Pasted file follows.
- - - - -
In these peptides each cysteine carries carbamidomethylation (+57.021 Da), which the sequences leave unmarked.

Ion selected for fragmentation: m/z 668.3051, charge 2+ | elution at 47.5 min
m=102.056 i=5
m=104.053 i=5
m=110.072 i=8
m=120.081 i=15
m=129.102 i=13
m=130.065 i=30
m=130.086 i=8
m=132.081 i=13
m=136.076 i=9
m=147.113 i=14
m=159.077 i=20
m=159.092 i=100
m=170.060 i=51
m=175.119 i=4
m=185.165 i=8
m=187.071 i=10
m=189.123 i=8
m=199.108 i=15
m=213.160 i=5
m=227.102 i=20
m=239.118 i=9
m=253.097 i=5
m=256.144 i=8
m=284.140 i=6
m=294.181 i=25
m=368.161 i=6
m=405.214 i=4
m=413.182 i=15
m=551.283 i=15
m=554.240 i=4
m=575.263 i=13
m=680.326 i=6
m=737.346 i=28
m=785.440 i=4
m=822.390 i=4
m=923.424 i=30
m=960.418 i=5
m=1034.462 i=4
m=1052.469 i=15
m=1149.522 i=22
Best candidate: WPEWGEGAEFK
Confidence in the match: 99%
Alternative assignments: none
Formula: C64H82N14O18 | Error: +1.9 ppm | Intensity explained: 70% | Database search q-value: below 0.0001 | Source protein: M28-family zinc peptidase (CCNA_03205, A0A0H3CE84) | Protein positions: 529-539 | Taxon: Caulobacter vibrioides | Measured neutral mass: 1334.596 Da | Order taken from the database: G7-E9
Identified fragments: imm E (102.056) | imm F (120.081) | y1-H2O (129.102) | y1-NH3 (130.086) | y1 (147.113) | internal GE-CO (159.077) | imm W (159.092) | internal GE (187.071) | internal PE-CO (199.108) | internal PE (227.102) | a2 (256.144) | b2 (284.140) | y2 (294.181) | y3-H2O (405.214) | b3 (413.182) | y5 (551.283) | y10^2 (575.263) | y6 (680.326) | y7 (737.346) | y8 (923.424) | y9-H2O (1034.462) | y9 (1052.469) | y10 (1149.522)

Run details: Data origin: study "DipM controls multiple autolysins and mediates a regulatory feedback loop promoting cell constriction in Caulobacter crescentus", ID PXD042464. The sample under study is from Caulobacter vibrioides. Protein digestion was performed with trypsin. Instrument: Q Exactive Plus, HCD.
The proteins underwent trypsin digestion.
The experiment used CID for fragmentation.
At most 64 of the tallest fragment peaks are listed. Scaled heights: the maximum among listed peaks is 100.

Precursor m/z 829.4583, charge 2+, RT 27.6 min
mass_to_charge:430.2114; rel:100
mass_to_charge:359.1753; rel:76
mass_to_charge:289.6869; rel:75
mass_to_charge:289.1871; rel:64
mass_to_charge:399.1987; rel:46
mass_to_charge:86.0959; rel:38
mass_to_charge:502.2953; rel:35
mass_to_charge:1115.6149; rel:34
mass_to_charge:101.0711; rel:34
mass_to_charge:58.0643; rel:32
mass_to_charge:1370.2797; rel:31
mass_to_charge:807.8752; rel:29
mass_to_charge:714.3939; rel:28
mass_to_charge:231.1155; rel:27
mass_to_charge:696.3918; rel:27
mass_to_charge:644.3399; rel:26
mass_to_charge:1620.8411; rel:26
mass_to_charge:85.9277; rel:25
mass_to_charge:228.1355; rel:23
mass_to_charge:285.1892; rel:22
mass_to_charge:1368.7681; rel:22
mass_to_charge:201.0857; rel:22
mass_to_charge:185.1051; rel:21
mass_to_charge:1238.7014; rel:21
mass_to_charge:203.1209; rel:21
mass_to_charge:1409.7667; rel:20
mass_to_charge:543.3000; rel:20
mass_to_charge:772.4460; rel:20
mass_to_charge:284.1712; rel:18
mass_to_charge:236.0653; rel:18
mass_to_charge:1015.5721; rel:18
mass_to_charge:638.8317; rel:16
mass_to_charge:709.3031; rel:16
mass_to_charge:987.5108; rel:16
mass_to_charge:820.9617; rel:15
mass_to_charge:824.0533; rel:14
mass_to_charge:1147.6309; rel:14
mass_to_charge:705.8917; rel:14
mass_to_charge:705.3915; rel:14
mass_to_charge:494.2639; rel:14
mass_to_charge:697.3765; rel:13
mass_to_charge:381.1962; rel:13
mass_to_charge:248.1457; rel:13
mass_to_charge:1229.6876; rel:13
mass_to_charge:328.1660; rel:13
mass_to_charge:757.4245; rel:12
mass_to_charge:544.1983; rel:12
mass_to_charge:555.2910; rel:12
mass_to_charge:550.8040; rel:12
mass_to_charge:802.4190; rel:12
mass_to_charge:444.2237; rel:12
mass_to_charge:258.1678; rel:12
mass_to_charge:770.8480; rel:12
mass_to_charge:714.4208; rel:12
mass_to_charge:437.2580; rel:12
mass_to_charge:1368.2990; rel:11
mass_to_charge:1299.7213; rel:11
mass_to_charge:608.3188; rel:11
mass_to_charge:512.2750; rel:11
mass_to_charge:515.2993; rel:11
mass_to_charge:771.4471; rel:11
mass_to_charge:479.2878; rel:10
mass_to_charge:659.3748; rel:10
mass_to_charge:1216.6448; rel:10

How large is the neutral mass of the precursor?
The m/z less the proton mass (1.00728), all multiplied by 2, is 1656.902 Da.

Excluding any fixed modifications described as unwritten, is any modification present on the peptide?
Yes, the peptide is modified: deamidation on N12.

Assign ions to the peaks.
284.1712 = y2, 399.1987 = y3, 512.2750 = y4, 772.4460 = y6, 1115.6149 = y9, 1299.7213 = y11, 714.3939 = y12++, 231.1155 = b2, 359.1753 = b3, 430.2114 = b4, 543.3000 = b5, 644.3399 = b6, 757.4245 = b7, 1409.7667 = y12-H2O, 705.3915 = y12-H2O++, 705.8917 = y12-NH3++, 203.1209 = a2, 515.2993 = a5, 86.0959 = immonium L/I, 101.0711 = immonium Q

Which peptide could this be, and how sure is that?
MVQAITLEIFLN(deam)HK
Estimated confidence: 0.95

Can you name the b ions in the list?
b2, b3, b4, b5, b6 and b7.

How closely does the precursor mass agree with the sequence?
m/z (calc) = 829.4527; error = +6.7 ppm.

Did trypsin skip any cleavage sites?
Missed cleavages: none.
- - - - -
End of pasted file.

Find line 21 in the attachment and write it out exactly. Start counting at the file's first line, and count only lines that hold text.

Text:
m=213.160 i=5